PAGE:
RV Structure and Function With LVAD Support
The beneficial effect of LVADs on the right ventricle (RV) appears secondary to a decrease in pulmonary artery pressure. Right heart dysfunction is, however, a significant concern after LVAD implantation and contributes to post-operative morbidity and mortality (2). Lam et al. (10) reported that a comprehensive right heart exam can be obtained in 80% of LVAD-echo studies with good intraobserver and interobserver variability in the assessment of RV functional parameters. When severe RV failure occurs, the RV is usually enlarged and significant tricuspid regurgitation (TR) may develop as a consequence of RV and tricuspid annular dilation and severe leftward shifting of the interventricular septum. Associated echo features of RV failure include parameters of elevated right atrial pressure (as judged by interatrial septal motion, tricuspid diastolic inflow, inferior vena cava size, and hepatic flow pattern) and a small LV chamber or collapse of the LV around the inflow cannula.
Predicting RV function after LVAD implantation remains a challenge. The LVAD Working Group (5) observed that LVEF decreases over time in the majority of patients with pulsatile LVADs in contrast to consistent improvement in RV systolic function measured by right ventricular fractional area change (RVFAC). However, 2 groups found that in a small number of continuous-flow LVAD patients (n = 41), there was significant variability in RV function as measured by RVFAC or tricuspid annular plane systolic excursion (10,11). Importantly, Maeder et al. (11) demonstrated that improved global RV function after LVAD was associated with improved renal function and reduced mortality. Similarly, Lam et al. (10) demonstrated that patients with a greater than 10% reduction in RVFAC at 1 month compared to baseline had worse quality of life and lower exercise capacity compared with patients without a significant change in RVFAC. These findings are consistent with those reported by Simon et al. (12) where post-operative RV function predicted exercise performance as assessed by maximum oxygen consumption.
In patients with LVADs, total systemic or RV cardiac output (CO) is the sum of intrinsic LV output through the aortic valve (AV) and that of the LVAD. Both pulsatile and continuous-flow LVADs are associated with a decrease in normal AV opening; the contribution of intrinsic LV systolic function is reflected by the duration and frequency of AV opening (13). Intermittent or variable AV opening is associated with variable left-sided stroke volumes. Using standard Doppler methods, investigators have examined RV cardiac output using pulsed-wave Doppler in the RV outflow tract (Fig. 3) (10,13,14). In patients with persistent AV closure seen with higher LVAD pump speeds and/or very poor native LV systolic function, the RV cardiac output represents the complete flow generated by the pump.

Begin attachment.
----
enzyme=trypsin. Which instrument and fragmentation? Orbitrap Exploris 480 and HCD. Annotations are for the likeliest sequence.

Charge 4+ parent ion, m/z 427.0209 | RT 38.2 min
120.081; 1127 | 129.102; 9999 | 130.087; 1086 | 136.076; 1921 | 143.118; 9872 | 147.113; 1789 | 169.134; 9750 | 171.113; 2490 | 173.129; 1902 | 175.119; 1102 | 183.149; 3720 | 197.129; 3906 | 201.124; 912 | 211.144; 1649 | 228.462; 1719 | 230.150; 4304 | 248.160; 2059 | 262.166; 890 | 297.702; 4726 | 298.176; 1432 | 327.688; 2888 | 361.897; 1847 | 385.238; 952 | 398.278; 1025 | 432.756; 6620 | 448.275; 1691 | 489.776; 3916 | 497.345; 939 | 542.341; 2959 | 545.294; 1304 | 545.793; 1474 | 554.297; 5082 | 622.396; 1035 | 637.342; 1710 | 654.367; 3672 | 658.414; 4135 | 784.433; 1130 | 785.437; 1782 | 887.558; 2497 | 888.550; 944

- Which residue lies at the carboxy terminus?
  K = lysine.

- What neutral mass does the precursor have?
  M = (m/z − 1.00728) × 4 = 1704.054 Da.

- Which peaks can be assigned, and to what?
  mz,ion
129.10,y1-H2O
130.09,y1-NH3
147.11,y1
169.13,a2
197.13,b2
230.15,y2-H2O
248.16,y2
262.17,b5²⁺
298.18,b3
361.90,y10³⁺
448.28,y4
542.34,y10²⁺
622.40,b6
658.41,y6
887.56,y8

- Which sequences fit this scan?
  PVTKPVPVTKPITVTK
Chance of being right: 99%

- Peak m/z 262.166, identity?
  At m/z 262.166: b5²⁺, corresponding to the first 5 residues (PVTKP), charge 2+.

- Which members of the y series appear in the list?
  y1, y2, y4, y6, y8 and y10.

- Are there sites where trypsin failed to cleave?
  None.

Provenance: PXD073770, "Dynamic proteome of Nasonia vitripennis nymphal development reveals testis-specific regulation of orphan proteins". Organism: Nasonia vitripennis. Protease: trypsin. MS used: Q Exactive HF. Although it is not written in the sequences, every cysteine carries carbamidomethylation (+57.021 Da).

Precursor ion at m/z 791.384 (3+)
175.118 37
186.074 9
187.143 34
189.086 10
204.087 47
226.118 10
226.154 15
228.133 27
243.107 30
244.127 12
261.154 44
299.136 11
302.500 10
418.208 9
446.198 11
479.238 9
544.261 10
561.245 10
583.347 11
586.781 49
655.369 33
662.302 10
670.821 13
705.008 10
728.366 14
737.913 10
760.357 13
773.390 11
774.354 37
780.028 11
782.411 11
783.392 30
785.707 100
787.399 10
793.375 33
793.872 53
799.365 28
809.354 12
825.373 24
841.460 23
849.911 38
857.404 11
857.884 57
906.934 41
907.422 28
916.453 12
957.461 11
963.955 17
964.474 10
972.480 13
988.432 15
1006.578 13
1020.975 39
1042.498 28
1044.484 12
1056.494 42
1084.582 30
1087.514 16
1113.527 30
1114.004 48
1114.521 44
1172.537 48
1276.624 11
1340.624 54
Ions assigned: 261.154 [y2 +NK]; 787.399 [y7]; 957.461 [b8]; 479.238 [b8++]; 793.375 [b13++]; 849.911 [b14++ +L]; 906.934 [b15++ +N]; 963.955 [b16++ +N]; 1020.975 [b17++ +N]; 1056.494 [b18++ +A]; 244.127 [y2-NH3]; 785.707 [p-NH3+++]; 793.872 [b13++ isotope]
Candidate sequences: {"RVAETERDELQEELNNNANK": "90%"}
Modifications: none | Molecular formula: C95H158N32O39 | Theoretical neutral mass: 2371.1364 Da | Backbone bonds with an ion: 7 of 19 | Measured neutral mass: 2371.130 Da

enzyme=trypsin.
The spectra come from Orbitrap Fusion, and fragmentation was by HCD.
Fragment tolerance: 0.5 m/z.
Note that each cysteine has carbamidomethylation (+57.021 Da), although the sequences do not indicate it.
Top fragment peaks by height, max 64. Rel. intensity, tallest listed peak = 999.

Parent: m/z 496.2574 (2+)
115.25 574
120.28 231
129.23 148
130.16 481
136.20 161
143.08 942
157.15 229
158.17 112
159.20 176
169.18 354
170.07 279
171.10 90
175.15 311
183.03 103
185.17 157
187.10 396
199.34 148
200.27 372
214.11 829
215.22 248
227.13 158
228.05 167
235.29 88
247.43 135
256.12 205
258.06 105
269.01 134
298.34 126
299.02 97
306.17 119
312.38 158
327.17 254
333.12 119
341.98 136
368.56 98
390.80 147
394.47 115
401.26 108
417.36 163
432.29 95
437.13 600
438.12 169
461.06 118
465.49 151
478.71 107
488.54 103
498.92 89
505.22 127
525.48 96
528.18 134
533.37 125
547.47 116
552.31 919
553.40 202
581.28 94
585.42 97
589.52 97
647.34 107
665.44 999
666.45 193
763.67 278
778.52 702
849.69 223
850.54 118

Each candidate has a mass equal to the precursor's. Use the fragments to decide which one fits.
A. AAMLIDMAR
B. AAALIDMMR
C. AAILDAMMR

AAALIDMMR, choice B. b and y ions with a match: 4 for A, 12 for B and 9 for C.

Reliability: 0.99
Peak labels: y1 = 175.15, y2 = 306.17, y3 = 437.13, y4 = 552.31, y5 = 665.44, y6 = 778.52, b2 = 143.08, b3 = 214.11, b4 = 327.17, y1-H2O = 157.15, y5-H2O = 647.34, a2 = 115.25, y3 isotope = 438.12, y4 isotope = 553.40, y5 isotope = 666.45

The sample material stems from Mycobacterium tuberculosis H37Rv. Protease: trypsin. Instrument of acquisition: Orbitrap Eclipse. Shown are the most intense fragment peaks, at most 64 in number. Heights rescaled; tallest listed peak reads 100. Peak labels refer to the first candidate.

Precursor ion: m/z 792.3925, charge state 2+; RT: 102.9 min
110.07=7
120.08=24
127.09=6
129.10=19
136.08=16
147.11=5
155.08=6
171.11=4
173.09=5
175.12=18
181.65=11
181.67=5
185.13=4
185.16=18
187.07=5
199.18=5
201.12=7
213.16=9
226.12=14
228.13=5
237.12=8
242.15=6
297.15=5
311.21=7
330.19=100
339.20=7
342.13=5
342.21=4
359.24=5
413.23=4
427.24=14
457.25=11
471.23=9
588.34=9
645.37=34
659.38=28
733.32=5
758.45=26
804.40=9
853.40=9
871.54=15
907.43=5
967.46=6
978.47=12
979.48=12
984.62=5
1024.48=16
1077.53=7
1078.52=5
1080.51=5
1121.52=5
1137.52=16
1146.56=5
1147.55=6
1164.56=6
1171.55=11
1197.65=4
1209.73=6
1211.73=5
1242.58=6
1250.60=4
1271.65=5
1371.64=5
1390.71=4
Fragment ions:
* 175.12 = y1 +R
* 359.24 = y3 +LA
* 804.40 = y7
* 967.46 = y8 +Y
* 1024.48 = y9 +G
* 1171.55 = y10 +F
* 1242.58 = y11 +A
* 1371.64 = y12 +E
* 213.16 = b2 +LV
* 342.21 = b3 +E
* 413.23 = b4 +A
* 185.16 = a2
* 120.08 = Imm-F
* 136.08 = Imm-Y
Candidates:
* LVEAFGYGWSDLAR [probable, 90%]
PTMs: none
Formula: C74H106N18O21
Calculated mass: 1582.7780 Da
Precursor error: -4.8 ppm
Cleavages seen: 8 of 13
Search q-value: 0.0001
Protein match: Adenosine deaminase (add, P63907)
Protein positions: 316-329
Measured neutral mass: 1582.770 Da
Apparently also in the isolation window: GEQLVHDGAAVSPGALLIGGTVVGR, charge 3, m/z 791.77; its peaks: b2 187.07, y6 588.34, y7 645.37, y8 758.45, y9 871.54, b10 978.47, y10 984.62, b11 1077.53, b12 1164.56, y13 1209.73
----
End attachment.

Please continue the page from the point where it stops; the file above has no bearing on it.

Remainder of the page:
An indirect estimation of pump flow when there is at least partial AV opening is RV cardiac output minus LV outflow tract CO (13,14). With the exception of the MicroMed DeBakey pump (MicroMed Technology, Inc., Houston, Texas), all pump console–reported flows are estimates based on pump power consumption. Therefore, it is our practice to measure and report estimated right-sided CO along with the degree of AV opening by M-mode (normal, partial, intermittent, or complete AV closure) for a qualitative estimate of native aortic outflow. Increasing the pump speed in continuous-flow pumps has been associated with an increase in RV cardiac output, predominately by increasing preload (13). Another potential noninvasive alternative to estimate systemic CO is dynamic computed tomography (CT). Raman et al. (15) demonstrated the feasibility of using signal intensity versus time recordings with contrast-enhanced CT to estimate CO with good agreement when compared with invasive thermodilution measurements (correlation coefficient of 0.74). However, additional and larger validation studies are needed.
Investigators have shown that patients with pulsatile-type LVADs in comparison to those with the DeBakey pump had greater reductions in the mitral E/A ratio and greater prolongation of deceleration time (16). One must consider, however, that higher pump speed settings with continuous-flow pumps may also be associated with greater reductions in LV filling pressure with similar affects on MV inflow parameters (Fig. 4). The accuracy of echo to detect persistently elevated LV filling pressure in patients with continuous flow LVADs is currently under investigation.
Serial Doppler echo assessment of pulmonary artery pressure is important after LVAD implantation. Pulmonary hypertension with a presumed “fixed” component (elevated transpulmonary gradient >15 mm Hg or elevated pulmonary vascular resistance >4 Wood units) is highly associated with RV failure and reduced survival after HT (17). LVAD support offers a suitable alternative in this patient population and may result in pulmonary pressure normalization, permitting transplant candidacy at a later date (18).
Doppler markers of pulmonary artery pressures have been shown to significantly decrease with LVAD support. These include the peak velocity of the TR jet (proportional to pulmonary artery systolic pressure as shown in Figure 5), the pulmonary vein acceleration time (inversely proportional to mean pulmonary artery pressure), and estimated pulmonary vascular resistance (PVR) using the Abbas formula [(maximum tricuspid velocity/RV outflow tract time-velocity integral) × 10 + 0.16] (10,16,19). In this regard, echo is the first line exam to screen for pulmonary hypertension in patients supported by LVADs, especially for patients where anticoagulation is required and invasive testing is less attractive. In addition, Lam et al. (10) demonstrated the clinical importance of measuring PVR in patients supported by the HeartMate II (Thoratec Corp.). Those who had >50% reductions in PVR 1 month after LVAD placement had better quality of life and higher exercise capacity at 6 months compared with patients with lower reductions in PVR (10).